Lost Lone Pine lives on at Memorial

Published on Thursday, 27 August 2020 at 10:46:16 AM

A Lone Pine tree planted 46 years ago alongside the Desert Mounted Corps Memorial to commemorate the diamond jubilee of the departure of the first contingent of the First Australian Imperial Force was lost in recent storms. 


But its spirit lives on after City staff planted a replacement tree at the site this week, which was germinated from a seed from the original tree.

The tree was first spotted by Australian troops when they landed at Gallipoli on 25 April 1915 as it stood on the southern lobe on the 400 Plateau where they aptly named it Lone Pine.

WWI veterans John Anderson Brown, Stanley Lyell Thomson and one unidentified gentleman planted the Lone Pine tree on Mount Clarence in 1974, 60 years after the convoys left Albany for the Great War.

Recent severe weather resulted in the Lone Pine tree falling over to an extent that it was unrecoverable and required removal from the area where it was recycled into mulch and used on the Avenue of Honour.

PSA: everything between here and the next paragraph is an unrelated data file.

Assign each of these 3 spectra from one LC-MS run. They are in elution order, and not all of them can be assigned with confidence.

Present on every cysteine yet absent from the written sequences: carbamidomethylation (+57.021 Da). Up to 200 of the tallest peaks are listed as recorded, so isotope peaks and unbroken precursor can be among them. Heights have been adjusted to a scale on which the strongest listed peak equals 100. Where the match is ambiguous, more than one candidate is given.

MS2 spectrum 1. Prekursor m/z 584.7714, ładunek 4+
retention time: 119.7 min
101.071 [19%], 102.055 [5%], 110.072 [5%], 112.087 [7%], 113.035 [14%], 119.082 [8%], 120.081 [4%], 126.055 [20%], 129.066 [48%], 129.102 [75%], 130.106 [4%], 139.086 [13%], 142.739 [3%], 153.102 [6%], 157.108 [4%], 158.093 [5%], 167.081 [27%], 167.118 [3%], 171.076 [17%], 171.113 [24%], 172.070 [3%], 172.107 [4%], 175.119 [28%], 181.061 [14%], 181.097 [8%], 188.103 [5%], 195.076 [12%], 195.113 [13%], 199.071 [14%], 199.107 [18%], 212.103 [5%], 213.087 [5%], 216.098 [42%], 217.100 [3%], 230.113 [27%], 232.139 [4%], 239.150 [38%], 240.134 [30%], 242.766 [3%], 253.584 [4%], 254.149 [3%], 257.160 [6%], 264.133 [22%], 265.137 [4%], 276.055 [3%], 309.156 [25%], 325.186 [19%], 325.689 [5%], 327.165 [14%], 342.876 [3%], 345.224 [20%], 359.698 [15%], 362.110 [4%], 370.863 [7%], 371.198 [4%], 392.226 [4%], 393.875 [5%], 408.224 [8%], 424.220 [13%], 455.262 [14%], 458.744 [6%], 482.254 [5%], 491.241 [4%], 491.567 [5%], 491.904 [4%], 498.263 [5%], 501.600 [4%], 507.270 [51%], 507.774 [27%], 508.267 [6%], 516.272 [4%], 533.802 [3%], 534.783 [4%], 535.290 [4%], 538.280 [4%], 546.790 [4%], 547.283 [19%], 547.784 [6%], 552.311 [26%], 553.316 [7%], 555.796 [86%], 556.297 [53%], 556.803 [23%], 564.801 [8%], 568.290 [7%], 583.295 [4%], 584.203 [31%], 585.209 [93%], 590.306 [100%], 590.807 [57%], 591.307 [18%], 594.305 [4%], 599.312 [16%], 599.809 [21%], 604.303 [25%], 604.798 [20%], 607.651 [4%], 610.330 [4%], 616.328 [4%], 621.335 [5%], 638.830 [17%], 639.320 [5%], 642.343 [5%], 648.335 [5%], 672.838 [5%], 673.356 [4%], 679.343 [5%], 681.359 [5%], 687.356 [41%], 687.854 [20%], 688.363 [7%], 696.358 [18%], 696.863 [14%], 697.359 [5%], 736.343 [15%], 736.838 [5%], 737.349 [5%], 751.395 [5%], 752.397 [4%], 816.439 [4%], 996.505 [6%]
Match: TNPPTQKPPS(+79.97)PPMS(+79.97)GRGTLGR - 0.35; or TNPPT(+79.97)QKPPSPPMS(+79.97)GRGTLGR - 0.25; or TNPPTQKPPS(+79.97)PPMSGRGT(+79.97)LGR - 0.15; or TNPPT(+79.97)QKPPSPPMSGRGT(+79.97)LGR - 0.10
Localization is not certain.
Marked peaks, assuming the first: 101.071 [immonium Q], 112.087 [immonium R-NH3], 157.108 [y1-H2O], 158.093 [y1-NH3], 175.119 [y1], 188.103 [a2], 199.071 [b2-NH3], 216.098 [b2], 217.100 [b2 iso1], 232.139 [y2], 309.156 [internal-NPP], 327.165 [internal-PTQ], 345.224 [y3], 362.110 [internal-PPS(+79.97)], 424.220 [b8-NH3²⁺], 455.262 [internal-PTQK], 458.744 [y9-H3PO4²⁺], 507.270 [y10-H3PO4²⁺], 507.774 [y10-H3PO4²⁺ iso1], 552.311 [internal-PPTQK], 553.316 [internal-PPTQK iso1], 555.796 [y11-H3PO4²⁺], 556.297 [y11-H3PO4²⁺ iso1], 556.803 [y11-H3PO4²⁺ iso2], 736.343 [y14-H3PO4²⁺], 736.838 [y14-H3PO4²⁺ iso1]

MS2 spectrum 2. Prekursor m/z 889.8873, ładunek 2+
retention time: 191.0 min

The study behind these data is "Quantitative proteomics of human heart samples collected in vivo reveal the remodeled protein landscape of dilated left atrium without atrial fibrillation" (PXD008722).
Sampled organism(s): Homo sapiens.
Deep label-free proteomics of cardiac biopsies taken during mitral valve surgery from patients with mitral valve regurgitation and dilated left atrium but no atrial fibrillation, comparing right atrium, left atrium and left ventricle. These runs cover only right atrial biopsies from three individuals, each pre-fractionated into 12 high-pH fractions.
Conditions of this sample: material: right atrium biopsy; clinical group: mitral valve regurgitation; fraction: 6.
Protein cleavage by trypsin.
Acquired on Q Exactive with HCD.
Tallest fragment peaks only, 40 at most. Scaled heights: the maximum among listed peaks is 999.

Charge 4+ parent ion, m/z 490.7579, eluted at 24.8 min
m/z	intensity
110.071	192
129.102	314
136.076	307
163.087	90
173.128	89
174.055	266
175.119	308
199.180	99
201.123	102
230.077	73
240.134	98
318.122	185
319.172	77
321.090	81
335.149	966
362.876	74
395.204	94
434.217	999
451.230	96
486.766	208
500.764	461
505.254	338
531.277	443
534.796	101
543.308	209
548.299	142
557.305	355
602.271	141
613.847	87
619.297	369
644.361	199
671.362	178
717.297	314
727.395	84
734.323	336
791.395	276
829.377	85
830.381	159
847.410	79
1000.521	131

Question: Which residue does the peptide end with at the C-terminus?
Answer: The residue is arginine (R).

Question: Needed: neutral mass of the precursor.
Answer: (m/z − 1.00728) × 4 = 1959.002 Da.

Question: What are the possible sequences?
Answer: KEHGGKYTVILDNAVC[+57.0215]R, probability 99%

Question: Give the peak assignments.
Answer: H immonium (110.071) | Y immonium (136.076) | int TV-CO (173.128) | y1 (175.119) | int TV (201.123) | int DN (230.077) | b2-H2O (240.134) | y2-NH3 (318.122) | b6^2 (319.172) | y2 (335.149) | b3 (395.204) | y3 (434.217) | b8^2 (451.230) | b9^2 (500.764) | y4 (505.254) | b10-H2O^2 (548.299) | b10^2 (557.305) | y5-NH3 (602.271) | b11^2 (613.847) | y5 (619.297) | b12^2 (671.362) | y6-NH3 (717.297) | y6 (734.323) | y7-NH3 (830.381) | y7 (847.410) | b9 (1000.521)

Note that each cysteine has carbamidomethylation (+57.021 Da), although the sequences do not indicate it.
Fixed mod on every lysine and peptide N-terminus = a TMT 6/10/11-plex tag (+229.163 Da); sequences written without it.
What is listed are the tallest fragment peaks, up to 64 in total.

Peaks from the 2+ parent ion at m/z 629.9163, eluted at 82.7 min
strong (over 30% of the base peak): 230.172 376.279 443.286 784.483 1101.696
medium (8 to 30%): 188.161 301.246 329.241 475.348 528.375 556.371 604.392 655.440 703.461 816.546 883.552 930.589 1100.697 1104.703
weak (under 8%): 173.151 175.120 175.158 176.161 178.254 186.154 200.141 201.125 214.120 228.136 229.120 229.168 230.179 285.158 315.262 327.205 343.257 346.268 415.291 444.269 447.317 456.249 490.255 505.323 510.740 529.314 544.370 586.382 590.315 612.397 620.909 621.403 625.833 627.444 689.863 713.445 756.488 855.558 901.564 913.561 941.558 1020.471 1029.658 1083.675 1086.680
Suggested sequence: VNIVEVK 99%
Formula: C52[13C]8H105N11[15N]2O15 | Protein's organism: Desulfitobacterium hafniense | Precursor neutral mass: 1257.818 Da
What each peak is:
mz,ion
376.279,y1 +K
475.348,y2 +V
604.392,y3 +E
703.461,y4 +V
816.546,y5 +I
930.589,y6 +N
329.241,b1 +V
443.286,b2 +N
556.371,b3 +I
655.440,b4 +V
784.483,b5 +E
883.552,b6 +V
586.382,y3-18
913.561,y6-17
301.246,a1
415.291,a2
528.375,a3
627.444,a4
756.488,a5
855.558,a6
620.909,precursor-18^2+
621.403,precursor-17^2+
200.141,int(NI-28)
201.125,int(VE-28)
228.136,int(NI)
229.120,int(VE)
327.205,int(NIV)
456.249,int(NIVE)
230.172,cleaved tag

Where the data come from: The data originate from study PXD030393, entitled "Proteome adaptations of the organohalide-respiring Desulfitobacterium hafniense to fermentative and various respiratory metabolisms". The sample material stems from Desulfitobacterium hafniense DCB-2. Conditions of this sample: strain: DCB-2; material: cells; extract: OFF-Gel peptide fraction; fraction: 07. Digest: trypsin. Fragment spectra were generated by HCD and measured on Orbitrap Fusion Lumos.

City staff have planted a seedling propagated from the original tree in its place this week to ensure the sentiment and commemoration is continued for years to come.

Acting Executive Director Community Services Nathan Watson said it is important that we continue to preserve the memory of our Anzacs.

“Losing the Lone Pine is the result of some unfortunate weather in the Great Southern but it is something we can still preserve by planting the seedling and ensuring the effort of the three WWI veterans isn’t lost,” he said.

“Our Anzac history is part of the fabric of our heritage so it’s a great outcome that we can keep the spirit of this tree and what it represents alive.”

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